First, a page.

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The recruitment sector, like many in the UK today, is facing challenges. That said, it is a lucrative industry, with countless agencies and freelancers climbing over each other to be seen. In economic times like these, making money is getting more difficult – but more people are looking for work. A recruitment agency with a strong online presence is vastly better placed than one without. A fancy TV ad with a prime time spot can only do so much and will almost always refer the viewer to a website. That’s where you can get the audiences attention for a far longer period, and more focus is being given to online recruitment. With a user generated search query, a recruitment site can pull in exactly the kind of people it wants.

When a user lands on a website, be it for jobs or otherwise, the first thing they’re going to establish is whether or not the content on that page is what they were looking for. It doesn’t matter if the website has amazing looking animations, loads quickly or has ingenious parallax scrolling capabilities – if the content isn’t there, the user is gone. Great design isn’t just about looks, especially with a website. Function will almost always outweigh form as a factor of importance. Navigation, layout and relevance to the area you’re targeting should be paramount. In any business, it’s customers that make it what it is, so make users and their experience your priority once they get to the site – that’s how you get people coming back.

With a specific field like recruitment and jobs, users are going to want and expect a few things from the off. Apart from being greeted by a nice looking and clear front page, they’re going to want to be able to find jobs and candidates easily. Having an integrated search feature with customisable filters is always appreciated. Clearly labelled areas to browse through jobs and candidates will make their visit much more pleasant than endlessly scrolling through a disorganised (or even a loosely organised) list of jobs and places. Being able to sign up for an account, upload a CV and get alerts for new roles is a feature users will love – and it means that you’ll have a database of potential candidates always waiting in the wings for future roles.

So that’s the end user happy – but really, the front end is a very small part of the story. Behind the curtain, a powerful, flexible content management system (CMS) needs to be in place to make the whole thing work properly – and to keep the other user (that’s you) happy too. The content management system needs to be just as easy to use and equally well set out – otherwise, that brilliant front end design is going to be for nothing. A site’s administrator needs to be able to control everything on the site without going back and forth with the site’s developer. The CMS should allow you to create, upload and edit vacancies whenever and from wherever, with the ability to categorise jobs and highlight special ones. As with any other good CMS, being able to make new pages and categories complete with images and other content is a must. Does the CMS support a news and/or blog area? Don’t overlook the importance of giving users a little piece of you – a blog can drive your authority, search engine ranking and gives users an insight into what you and your organisation are all about. Shout about success, comment on the industry and get involved. Nothing inspires confidence like an up to date website that has fresh thinking applied to it regularly.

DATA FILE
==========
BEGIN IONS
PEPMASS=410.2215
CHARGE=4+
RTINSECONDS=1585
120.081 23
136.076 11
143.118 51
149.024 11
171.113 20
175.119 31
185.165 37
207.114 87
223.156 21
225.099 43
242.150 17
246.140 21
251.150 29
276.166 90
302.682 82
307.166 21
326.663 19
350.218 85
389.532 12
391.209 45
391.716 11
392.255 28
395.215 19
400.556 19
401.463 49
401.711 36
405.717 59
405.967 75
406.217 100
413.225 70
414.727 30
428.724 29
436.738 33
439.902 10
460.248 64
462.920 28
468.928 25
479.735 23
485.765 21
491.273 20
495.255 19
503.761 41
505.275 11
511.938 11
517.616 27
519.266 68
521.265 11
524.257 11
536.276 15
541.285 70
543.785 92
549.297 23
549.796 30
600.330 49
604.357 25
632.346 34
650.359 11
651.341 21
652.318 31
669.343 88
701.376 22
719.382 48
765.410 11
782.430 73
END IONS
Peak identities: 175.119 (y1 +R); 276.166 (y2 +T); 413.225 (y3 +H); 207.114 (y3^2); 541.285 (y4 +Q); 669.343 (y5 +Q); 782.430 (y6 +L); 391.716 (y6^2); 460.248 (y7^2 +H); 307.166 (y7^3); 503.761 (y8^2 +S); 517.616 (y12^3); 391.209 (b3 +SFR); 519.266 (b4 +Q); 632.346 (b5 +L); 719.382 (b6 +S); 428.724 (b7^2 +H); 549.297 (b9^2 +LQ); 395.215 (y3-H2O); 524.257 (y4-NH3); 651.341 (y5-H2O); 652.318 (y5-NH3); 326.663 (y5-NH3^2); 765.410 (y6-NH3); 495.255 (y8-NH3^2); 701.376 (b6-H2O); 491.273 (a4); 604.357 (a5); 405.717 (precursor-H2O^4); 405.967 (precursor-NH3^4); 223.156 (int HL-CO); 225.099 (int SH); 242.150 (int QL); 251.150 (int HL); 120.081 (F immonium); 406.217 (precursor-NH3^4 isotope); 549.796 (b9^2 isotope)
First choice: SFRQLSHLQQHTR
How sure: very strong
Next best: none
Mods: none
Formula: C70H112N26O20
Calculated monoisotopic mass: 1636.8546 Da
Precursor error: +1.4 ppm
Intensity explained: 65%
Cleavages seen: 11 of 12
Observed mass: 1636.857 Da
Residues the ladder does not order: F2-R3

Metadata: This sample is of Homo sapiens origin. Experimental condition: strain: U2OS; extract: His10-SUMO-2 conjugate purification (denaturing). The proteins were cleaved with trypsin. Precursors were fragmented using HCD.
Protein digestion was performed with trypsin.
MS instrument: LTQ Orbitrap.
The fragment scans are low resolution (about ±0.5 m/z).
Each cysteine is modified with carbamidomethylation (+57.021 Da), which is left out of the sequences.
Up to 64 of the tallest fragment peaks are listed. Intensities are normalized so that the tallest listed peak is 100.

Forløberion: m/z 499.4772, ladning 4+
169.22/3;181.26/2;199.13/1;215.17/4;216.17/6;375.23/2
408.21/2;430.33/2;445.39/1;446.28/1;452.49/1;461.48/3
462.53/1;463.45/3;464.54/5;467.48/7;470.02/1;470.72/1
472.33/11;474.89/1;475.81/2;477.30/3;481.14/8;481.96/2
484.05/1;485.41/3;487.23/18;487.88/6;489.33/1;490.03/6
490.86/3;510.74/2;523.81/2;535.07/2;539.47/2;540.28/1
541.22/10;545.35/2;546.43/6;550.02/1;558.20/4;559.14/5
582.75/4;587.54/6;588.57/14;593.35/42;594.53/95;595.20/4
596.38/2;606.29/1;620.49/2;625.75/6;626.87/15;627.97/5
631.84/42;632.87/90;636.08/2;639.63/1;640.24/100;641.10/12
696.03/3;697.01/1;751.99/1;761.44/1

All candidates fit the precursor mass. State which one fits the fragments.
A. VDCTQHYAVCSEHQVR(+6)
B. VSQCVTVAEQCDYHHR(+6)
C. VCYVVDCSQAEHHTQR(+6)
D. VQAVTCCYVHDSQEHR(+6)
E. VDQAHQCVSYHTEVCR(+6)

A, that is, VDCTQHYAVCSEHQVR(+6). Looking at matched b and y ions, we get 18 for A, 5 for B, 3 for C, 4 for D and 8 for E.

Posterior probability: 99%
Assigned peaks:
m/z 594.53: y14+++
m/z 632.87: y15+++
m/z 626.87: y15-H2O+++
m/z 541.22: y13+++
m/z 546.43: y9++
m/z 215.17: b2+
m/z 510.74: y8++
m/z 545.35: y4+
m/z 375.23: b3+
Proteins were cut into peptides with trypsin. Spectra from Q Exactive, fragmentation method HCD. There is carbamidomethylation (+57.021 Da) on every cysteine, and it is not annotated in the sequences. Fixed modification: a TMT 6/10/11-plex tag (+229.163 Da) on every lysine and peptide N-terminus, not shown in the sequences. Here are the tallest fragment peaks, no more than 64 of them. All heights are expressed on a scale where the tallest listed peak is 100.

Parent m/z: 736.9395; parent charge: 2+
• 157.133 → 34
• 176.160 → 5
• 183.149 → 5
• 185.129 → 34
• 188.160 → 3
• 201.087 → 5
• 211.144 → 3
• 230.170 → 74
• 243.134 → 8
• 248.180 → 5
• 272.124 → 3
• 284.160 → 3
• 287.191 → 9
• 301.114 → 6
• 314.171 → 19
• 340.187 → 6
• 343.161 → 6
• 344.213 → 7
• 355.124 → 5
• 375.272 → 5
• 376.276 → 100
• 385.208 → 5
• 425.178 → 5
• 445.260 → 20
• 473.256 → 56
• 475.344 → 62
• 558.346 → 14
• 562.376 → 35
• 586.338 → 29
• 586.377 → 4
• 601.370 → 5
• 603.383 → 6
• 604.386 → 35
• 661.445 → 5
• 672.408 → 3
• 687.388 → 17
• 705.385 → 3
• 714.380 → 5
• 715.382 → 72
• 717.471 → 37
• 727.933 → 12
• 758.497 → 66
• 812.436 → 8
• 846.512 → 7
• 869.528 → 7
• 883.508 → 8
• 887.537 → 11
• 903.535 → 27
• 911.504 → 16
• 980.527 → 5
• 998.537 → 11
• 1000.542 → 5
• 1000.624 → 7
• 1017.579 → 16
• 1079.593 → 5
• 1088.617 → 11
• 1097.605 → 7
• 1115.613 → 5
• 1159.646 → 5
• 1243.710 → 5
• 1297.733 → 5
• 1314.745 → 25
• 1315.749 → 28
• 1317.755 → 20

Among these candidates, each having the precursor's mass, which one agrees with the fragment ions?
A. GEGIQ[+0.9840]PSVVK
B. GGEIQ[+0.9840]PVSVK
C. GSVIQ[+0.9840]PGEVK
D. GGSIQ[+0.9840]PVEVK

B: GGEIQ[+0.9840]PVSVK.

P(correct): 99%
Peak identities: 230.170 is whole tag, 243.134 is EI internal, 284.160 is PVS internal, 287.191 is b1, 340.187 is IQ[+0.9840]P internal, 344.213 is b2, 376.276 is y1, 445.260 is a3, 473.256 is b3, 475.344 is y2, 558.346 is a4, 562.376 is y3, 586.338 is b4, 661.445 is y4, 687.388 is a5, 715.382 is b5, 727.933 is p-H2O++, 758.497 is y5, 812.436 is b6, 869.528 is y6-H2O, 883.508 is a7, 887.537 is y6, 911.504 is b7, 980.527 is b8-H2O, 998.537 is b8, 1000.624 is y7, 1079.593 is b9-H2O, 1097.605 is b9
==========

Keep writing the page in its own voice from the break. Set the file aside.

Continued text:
Unless you’ve been living in a cave on Mars (with your eyes shut and your fingers in your ears), you’ll be aware of the ‘mobile revolution’. Its not so much a revolution as it is a slowly emerging inevitability really, but being prepared (and doing it well) is going to pay off. In 2012, mobile internet growth surpassed desktop and it shows no sign of slowing down. Smartphones are prolific now. They’re cheaper and more powerful than ever before, with high end technologies trickling down to lower priced handsets and the top end rivalling laptop and games console capabilities. Having a mobile recruitment platform available is going to make a serious difference to your audience’s experience. People look for jobs in their spare time, something that most of us don’t have a lot of. Sneaking in a job hunt on the commute home or at lunch time is only going to be possible on a mobile device and a mobile optimised site is going to beat the competition hands down for usability. Endlessly pinching a screen to zoom in and out gets tiring fast. Entering text into close-knit fields is fiddly and annoying. Pressing the wrong button and having to start all over again is enough to drive a person crazy. Don’t let your site be the culprit.

So if you’ve taken everything into consideration, you should have a website that people love using. But how will they find it? Chances are, if they haven’t heard of your brand or seen your site’s domain, they’ll be searching blind – with a search engine. SEO, or search engine optimisation, is a vital service your website will require once it’s been established. If your site ranks highly in search engine results, more people will see it and use it. SEO uses a variety of techniques both on and off site to achieve better visibility. All on site optimisation will come down to the CMS and how flexible and adaptive it is, all off page optimisation will come down to how good a job you can do getting quality links and securing the brand across multiple online platforms. Of course, there’s more to it than that, but good SEO combined with excellent design and functionality will make your website a triple threat and very hard to beat. It might seem like a lot needs to be done, but it all boils down to usability and visibility. Get these two things right in any online venture and you’re on the right path.